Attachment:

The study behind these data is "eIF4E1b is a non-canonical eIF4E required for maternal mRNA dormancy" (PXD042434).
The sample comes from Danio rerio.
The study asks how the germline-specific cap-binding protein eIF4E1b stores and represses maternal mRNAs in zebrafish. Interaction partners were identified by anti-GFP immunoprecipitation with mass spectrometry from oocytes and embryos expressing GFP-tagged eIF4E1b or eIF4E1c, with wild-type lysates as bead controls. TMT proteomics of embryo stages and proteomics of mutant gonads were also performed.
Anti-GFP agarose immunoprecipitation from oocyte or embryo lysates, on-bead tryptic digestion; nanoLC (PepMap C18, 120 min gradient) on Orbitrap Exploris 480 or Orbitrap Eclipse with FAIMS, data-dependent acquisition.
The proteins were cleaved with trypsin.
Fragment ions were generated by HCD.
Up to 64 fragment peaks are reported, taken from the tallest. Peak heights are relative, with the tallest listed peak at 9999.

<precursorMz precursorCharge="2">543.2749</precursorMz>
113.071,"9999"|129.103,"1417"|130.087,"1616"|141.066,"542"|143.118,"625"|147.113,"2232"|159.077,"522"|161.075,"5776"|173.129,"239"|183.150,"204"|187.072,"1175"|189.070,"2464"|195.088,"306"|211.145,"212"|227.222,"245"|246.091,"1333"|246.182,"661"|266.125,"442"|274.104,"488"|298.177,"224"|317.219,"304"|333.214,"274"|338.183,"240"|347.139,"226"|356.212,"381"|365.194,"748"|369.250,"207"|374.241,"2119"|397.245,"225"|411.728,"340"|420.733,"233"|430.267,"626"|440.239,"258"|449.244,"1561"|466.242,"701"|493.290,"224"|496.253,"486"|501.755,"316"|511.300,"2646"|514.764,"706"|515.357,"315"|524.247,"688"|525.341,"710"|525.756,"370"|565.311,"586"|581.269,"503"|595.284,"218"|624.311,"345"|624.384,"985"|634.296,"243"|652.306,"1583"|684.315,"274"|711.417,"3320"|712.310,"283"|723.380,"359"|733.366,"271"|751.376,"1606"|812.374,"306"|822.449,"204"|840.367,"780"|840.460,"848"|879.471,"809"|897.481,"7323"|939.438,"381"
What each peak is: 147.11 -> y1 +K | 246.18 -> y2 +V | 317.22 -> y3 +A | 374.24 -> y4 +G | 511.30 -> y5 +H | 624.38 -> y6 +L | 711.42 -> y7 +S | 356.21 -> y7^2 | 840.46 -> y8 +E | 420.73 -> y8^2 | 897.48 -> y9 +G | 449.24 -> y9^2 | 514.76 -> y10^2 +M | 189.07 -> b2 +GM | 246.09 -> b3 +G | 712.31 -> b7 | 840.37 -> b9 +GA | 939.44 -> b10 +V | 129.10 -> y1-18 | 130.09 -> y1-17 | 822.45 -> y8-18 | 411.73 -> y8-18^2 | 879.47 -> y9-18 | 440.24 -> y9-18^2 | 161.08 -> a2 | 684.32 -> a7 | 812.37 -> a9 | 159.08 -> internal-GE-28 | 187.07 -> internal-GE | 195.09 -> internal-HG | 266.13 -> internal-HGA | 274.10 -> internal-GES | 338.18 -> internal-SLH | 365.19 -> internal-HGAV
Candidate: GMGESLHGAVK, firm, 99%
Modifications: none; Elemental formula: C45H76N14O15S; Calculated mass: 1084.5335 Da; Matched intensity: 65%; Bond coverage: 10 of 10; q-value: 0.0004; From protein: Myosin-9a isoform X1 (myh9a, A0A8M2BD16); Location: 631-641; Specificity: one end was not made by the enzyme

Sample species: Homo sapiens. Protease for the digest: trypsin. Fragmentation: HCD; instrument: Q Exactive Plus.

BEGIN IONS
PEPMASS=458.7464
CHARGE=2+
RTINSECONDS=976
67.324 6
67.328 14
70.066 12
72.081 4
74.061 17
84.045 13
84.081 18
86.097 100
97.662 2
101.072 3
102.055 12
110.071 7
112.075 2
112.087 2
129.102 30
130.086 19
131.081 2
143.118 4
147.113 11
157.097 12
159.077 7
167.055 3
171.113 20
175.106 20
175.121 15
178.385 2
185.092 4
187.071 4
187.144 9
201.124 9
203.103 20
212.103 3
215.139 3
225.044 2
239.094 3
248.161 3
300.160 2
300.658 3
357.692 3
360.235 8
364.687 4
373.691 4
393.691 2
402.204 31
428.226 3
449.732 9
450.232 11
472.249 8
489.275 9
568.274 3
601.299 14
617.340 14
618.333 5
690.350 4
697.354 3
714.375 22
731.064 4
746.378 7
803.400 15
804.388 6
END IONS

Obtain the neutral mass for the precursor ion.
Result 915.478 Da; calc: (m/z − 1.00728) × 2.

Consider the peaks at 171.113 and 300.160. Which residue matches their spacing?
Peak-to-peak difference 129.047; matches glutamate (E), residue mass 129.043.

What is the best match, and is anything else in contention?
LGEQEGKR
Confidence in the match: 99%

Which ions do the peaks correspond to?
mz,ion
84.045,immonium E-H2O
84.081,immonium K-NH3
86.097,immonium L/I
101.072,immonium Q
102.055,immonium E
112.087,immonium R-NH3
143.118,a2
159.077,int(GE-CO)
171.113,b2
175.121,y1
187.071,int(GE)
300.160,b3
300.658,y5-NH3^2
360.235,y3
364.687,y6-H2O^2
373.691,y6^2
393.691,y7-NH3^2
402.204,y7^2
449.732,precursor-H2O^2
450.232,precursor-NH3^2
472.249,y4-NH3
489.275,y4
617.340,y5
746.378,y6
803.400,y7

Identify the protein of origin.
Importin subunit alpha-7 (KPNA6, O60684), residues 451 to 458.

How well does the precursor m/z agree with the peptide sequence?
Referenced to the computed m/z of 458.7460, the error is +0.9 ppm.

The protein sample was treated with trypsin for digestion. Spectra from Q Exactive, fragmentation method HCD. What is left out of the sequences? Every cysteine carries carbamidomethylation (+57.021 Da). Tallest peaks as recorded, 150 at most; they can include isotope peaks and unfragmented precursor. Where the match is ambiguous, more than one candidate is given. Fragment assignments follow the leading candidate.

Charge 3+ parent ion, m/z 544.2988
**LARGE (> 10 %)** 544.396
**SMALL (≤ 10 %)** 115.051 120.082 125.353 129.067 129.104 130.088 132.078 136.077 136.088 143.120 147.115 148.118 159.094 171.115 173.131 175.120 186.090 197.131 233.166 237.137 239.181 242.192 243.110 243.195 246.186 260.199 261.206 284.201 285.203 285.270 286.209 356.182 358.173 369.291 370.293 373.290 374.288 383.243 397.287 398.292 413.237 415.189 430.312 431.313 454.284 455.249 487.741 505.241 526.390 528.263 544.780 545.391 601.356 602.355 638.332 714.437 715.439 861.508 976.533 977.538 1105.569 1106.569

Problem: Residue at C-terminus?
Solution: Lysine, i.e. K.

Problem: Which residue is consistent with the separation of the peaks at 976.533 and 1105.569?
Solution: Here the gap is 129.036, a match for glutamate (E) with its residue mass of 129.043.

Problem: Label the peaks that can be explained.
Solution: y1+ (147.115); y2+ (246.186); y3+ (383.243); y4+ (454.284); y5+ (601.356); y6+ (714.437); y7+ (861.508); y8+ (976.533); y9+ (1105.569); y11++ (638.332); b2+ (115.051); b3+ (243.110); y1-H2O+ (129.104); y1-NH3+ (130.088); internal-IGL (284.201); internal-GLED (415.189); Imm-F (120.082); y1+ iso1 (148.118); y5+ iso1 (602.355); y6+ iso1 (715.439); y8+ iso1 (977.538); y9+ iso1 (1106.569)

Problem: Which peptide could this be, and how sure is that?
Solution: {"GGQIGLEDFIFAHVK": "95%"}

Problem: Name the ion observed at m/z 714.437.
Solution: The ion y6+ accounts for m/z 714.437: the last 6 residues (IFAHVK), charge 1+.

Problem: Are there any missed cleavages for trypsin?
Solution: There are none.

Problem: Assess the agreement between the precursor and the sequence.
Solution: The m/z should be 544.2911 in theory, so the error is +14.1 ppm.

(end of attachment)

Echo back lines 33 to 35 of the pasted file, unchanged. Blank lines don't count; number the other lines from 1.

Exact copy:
130.086 19
131.081 2
143.118 4